Advanced search

Hearing impairment in Stickler syndrome: a systematic review

Frederic Acke (UGent) , Ingeborg Dhooge (UGent) , Fransiska Malfait (UGent) and Els De Leenheer (UGent)
Author
Organization
Abstract
BACKGROUND. Stickler syndrome is a connective tissue disorder characterized by ocular, skeletal, orofacial and auditory defects. Given its quite high prevalence, every cleft palate team will have some Stickler patients. The cause of this disease is a mutation in a collagen gene (mainly COL2A1, COL11A1 and COL11A2). The auditory phenotype in Stickler syndrome, as well as the contribution of cleft palate to this, has been inconsistently reported. METHODS. English-language literature was reviewed through searches of PubMed and Web of Science, in order to find all relevant articles describing auditory features in Stickler patients, along with genotype. Eventual palatal defects were collected as well. Prevalences of hearing loss and cleft palate were calculated and correlated with the different affected genes. RESULTS. 313 individually described patients out of 102 unrelated families were included. Hearing loss was found in 62.9%, mostly mild to moderate when reported. Hearing impairment was predominantly sensorineural (67.8%). Conductive (14.1%) and mixed (18.1%) hearing loss was primarily found in young patients and patients with a palatal defect. Overall, mutations in COL11A1 (82.5%) and COL11A2 (94.1%) seem to be more frequently associated with hearing impairment than mutations in COL2A1 (52.2%). Concerning palatal defects (42.6%), no differences between the distinct genes were found. CONCLUSION. Hearing impairment in patients with Stickler syndrome is common. Conductive hearing loss may occur, especially in children and patients with a palatal defect. However, sensorineural hearing loss predominates. Regular auditory follow-up is strongly advised, particularly because many Stickler patients are visually impaired.

Citation

Please use this url to cite or link to this publication:

Chicago
Acke, Frederic, Ingeborg Dhooge, Fransiska Malfait, and Els De Leenheer. 2013. “Hearing Impairment in Stickler Syndrome: a Systematic Review.” In NVSCA, 28e Najaarsvergadering, Abstracts. Nederlandse Vereniging voor Schisis en Craniofaciale Afwijkingen (NVSCA).
APA
Acke, F., Dhooge, I., Malfait, F., & De Leenheer, E. (2013). Hearing impairment in Stickler syndrome: a systematic review. NVSCA, 28e Najaarsvergadering, Abstracts. Presented at the 28e NVSCA najaarsvergadering : Palatal challenges, Nederlandse Vereniging voor Schisis en Craniofaciale Afwijkingen (NVSCA).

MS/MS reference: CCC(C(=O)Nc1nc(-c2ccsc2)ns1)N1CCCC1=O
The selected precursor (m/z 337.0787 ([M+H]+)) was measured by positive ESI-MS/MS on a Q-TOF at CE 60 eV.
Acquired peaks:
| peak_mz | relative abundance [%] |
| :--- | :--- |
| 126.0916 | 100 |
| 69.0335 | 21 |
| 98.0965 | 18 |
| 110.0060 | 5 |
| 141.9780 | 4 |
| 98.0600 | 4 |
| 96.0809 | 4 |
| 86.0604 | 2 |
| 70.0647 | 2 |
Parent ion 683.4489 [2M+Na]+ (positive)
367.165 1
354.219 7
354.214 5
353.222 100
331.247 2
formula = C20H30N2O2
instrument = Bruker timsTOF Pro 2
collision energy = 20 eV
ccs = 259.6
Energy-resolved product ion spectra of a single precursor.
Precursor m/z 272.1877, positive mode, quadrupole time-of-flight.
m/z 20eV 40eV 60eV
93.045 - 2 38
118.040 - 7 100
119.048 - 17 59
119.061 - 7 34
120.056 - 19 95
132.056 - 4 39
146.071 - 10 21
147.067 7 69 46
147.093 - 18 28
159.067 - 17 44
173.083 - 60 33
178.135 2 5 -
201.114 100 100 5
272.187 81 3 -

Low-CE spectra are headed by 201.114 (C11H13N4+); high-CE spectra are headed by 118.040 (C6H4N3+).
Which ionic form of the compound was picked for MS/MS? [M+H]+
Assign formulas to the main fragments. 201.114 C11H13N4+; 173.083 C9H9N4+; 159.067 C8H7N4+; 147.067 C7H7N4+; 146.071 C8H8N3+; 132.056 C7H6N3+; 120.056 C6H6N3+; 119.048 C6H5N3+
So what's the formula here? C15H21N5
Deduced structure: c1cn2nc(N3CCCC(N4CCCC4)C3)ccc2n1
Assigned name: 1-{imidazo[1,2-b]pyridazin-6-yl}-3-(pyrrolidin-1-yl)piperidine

Vancouver
1.
Acke F, Dhooge I, Malfait F, De Leenheer E. Hearing impairment in Stickler syndrome: a systematic review. NVSCA, 28e Najaarsvergadering, Abstracts. Nederlandse Vereniging voor Schisis en Craniofaciale Afwijkingen (NVSCA); 2013.
MLA
Acke, Frederic, Ingeborg Dhooge, Fransiska Malfait, et al. “Hearing Impairment in Stickler Syndrome: a Systematic Review.” NVSCA, 28e Najaarsvergadering, Abstracts. Nederlandse Vereniging voor Schisis en Craniofaciale Afwijkingen (NVSCA), 2013. Print.
@inproceedings{4185258,
  abstract     = {BACKGROUND. Stickler syndrome is a connective tissue disorder characterized by ocular, skeletal, orofacial and auditory defects. Given its quite high prevalence, every cleft palate team will have some Stickler patients. The cause of this disease is a mutation in a collagen gene (mainly COL2A1, COL11A1 and COL11A2). The auditory phenotype in Stickler syndrome, as well as the contribution of cleft palate to this, has been inconsistently reported.
METHODS. English-language literature was reviewed through searches of PubMed and Web of Science, in order to find all relevant articles describing auditory features in Stickler patients, along with genotype. Eventual palatal defects were collected as well. Prevalences of hearing loss and cleft palate were calculated and correlated with the different affected genes.
RESULTS. 313 individually described patients out of 102 unrelated families were included. Hearing loss was found in 62.9%, mostly mild to moderate when reported. Hearing impairment was predominantly sensorineural (67.8%). Conductive (14.1%) and mixed (18.1%) hearing loss was primarily found in young patients and patients with a palatal defect. Overall, mutations in COL11A1 (82.5%) and COL11A2 (94.1%) seem to be more frequently associated with hearing impairment than mutations in COL2A1 (52.2%). Concerning palatal defects (42.6%), no differences between the distinct genes were found.
CONCLUSION. Hearing impairment in patients with Stickler syndrome is common. Conductive hearing loss may occur, especially in children and patients with a palatal defect. However, sensorineural hearing loss predominates. Regular auditory follow-up is strongly advised, particularly because many Stickler patients are visually impaired.},
  author       = {Acke, Frederic and Dhooge, Ingeborg and Malfait, Fransiska and De Leenheer, Els},
  booktitle    = {NVSCA, 28e Najaarsvergadering, Abstracts},
  language     = {eng},
  location     = {Ghent, Belgium},
  publisher    = {Nederlandse Vereniging voor Schisis en Craniofaciale Afwijkingen (NVSCA)},
  title        = {Hearing impairment in Stickler syndrome: a systematic review},
  year         = {2013},
}